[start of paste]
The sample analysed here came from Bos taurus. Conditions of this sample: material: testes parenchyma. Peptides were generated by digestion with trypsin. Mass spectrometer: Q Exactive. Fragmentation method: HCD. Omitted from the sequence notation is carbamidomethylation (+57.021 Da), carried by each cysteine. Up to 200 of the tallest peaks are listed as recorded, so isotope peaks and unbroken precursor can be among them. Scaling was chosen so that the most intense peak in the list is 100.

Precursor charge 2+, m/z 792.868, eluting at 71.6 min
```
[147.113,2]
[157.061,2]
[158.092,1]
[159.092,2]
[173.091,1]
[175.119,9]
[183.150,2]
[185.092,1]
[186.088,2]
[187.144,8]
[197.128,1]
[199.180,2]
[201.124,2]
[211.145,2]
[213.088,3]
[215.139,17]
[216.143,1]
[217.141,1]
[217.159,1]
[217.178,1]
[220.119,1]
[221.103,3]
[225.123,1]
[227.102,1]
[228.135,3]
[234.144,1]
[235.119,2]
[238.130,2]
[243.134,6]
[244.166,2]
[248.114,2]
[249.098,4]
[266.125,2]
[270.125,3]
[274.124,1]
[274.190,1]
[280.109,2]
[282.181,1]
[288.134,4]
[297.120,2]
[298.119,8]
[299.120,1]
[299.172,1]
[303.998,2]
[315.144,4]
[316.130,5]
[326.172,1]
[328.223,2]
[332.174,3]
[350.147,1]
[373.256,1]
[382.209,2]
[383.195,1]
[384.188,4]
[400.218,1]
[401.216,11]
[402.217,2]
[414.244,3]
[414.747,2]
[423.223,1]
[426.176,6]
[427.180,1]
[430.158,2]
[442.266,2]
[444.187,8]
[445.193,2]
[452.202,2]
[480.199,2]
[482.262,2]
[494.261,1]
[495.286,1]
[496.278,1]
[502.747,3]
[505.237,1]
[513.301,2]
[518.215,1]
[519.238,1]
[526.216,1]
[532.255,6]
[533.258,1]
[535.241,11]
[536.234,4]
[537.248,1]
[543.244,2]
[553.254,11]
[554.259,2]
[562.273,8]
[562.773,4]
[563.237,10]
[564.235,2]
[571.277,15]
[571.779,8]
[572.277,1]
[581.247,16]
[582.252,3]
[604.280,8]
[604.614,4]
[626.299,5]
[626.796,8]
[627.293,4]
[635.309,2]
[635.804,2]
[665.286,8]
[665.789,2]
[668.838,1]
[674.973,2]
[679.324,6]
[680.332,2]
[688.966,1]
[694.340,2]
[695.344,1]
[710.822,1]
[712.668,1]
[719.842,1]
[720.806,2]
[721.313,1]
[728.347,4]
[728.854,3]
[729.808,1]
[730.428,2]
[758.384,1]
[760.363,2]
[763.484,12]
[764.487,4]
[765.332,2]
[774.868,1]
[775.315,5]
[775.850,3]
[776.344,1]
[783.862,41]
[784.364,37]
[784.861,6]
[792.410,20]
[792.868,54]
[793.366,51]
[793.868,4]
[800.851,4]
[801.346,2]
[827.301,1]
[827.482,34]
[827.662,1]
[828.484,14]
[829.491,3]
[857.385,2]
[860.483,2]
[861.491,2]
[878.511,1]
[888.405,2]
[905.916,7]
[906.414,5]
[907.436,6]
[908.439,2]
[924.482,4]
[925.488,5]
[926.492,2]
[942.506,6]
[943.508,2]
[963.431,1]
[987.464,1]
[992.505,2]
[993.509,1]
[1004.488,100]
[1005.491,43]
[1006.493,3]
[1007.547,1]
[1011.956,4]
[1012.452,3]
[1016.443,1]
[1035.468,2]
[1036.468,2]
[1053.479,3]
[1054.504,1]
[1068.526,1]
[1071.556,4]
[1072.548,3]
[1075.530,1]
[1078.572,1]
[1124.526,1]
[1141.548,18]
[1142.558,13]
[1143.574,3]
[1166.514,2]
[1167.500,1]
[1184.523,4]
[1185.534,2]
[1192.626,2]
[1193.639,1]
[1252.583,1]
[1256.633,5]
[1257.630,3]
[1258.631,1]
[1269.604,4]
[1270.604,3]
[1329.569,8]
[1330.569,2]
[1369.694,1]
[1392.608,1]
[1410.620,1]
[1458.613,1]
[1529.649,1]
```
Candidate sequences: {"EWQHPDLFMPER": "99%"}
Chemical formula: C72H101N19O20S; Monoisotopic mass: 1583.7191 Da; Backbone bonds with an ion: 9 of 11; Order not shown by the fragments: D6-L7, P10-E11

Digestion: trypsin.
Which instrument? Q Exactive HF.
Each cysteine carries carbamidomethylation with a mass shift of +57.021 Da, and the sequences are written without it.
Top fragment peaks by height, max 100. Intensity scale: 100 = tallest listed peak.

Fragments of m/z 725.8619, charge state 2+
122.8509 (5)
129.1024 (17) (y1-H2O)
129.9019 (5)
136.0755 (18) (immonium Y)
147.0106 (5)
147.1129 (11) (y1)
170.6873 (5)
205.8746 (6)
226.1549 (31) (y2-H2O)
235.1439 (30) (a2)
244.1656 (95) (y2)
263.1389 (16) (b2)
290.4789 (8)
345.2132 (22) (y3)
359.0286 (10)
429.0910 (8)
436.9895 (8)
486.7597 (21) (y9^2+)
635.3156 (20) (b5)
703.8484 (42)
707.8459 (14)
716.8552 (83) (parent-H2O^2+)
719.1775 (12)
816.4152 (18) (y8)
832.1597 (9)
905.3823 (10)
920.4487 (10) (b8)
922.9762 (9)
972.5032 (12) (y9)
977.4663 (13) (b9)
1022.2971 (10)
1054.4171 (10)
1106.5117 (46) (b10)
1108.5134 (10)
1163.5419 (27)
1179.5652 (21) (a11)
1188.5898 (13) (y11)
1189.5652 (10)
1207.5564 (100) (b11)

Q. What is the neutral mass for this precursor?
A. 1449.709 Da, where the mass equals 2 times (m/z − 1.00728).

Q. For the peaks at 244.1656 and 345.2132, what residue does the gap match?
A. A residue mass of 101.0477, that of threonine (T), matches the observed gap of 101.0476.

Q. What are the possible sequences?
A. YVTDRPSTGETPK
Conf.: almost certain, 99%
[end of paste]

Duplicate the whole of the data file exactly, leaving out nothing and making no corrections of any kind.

The sample analysed here came from Bos taurus. Conditions of this sample: material: testes parenchyma. Peptides were generated by digestion with trypsin. Mass spectrometer: Q Exactive. Fragmentation method: HCD. Omitted from the sequence notation is carbamidomethylation (+57.021 Da), carried by each cysteine. Up to 200 of the tallest peaks are listed as recorded, so isotope peaks and unbroken precursor can be among them. Scaling was chosen so that the most intense peak in the list is 100.

Precursor charge 2+, m/z 792.868, eluting at 71.6 min
```
[147.113,2]
[157.061,2]
[158.092,1]
[159.092,2]
[173.091,1]
[175.119,9]
[183.150,2]
[185.092,1]
[186.088,2]
[187.144,8]
[197.128,1]
[199.180,2]
[201.124,2]
[211.145,2]
[213.088,3]
[215.139,17]
[216.143,1]
[217.141,1]
[217.159,1]
[217.178,1]
[220.119,1]
[221.103,3]
[225.123,1]
[227.102,1]
[228.135,3]
[234.144,1]
[235.119,2]
[238.130,2]
[243.134,6]
[244.166,2]
[248.114,2]
[249.098,4]
[266.125,2]
[270.125,3]
[274.124,1]
[274.190,1]
[280.109,2]
[282.181,1]
[288.134,4]
[297.120,2]
[298.119,8]
[299.120,1]
[299.172,1]
[303.998,2]
[315.144,4]
[316.130,5]
[326.172,1]
[328.223,2]
[332.174,3]
[350.147,1]
[373.256,1]
[382.209,2]
[383.195,1]
[384.188,4]
[400.218,1]
[401.216,11]
[402.217,2]
[414.244,3]
[414.747,2]
[423.223,1]
[426.176,6]
[427.180,1]
[430.158,2]
[442.266,2]
[444.187,8]
[445.193,2]
[452.202,2]
[480.199,2]
[482.262,2]
[494.261,1]
[495.286,1]
[496.278,1]
[502.747,3]
[505.237,1]
[513.301,2]
[518.215,1]
[519.238,1]
[526.216,1]
[532.255,6]
[533.258,1]
[535.241,11]
[536.234,4]
[537.248,1]
[543.244,2]
[553.254,11]
[554.259,2]
[562.273,8]
[562.773,4]
[563.237,10]
[564.235,2]
[571.277,15]
[571.779,8]
[572.277,1]
[581.247,16]
[582.252,3]
[604.280,8]
[604.614,4]
[626.299,5]
[626.796,8]
[627.293,4]
[635.309,2]
[635.804,2]
[665.286,8]
[665.789,2]
[668.838,1]
[674.973,2]
[679.324,6]
[680.332,2]
[688.966,1]
[694.340,2]
[695.344,1]
[710.822,1]
[712.668,1]
[719.842,1]
[720.806,2]
[721.313,1]
[728.347,4]
[728.854,3]
[729.808,1]
[730.428,2]
[758.384,1]
[760.363,2]
[763.484,12]
[764.487,4]
[765.332,2]
[774.868,1]
[775.315,5]
[775.850,3]
[776.344,1]
[783.862,41]
[784.364,37]
[784.861,6]
[792.410,20]
[792.868,54]
[793.366,51]
[793.868,4]
[800.851,4]
[801.346,2]
[827.301,1]
[827.482,34]
[827.662,1]
[828.484,14]
[829.491,3]
[857.385,2]
[860.483,2]
[861.491,2]
[878.511,1]
[888.405,2]
[905.916,7]
[906.414,5]
[907.436,6]
[908.439,2]
[924.482,4]
[925.488,5]
[926.492,2]
[942.506,6]
[943.508,2]
[963.431,1]
[987.464,1]
[992.505,2]
[993.509,1]
[1004.488,100]
[1005.491,43]
[1006.493,3]
[1007.547,1]
[1011.956,4]
[1012.452,3]
[1016.443,1]
[1035.468,2]
[1036.468,2]
[1053.479,3]
[1054.504,1]
[1068.526,1]
[1071.556,4]
[1072.548,3]
[1075.530,1]
[1078.572,1]
[1124.526,1]
[1141.548,18]
[1142.558,13]
[1143.574,3]
[1166.514,2]
[1167.500,1]
[1184.523,4]
[1185.534,2]
[1192.626,2]
[1193.639,1]
[1252.583,1]
[1256.633,5]
[1257.630,3]
[1258.631,1]
[1269.604,4]
[1270.604,3]
[1329.569,8]
[1330.569,2]
[1369.694,1]
[1392.608,1]
[1410.620,1]
[1458.613,1]
[1529.649,1]
```
Candidate sequences: {"EWQHPDLFMPER": "99%"}
Chemical formula: C72H101N19O20S; Monoisotopic mass: 1583.7191 Da; Backbone bonds with an ion: 9 of 11; Order not shown by the fragments: D6-L7, P10-E11

Digestion: trypsin.
Which instrument? Q Exactive HF.
Each cysteine carries carbamidomethylation with a mass shift of +57.021 Da, and the sequences are written without it.
Top fragment peaks by height, max 100. Intensity scale: 100 = tallest listed peak.

Fragments of m/z 725.8619, charge state 2+
122.8509 (5)
129.1024 (17) (y1-H2O)
129.9019 (5)
136.0755 (18) (immonium Y)
147.0106 (5)
147.1129 (11) (y1)
170.6873 (5)
205.8746 (6)
226.1549 (31) (y2-H2O)
235.1439 (30) (a2)
244.1656 (95) (y2)
263.1389 (16) (b2)
290.4789 (8)
345.2132 (22) (y3)
359.0286 (10)
429.0910 (8)
436.9895 (8)
486.7597 (21) (y9^2+)
635.3156 (20) (b5)
703.8484 (42)
707.8459 (14)
716.8552 (83) (parent-H2O^2+)
719.1775 (12)
816.4152 (18) (y8)
832.1597 (9)
905.3823 (10)
920.4487 (10) (b8)
922.9762 (9)
972.5032 (12) (y9)
977.4663 (13) (b9)
1022.2971 (10)
1054.4171 (10)
1106.5117 (46) (b10)
1108.5134 (10)
1163.5419 (27)
1179.5652 (21) (a11)
1188.5898 (13) (y11)
1189.5652 (10)
1207.5564 (100) (b11)

Q. What is the neutral mass for this precursor?
A. 1449.709 Da, where the mass equals 2 times (m/z − 1.00728).

Q. For the peaks at 244.1656 and 345.2132, what residue does the gap match?
A. A residue mass of 101.0477, that of threonine (T), matches the observed gap of 101.0476.

Q. What are the possible sequences?
A. YVTDRPSTGETPK
Conf.: almost certain, 99%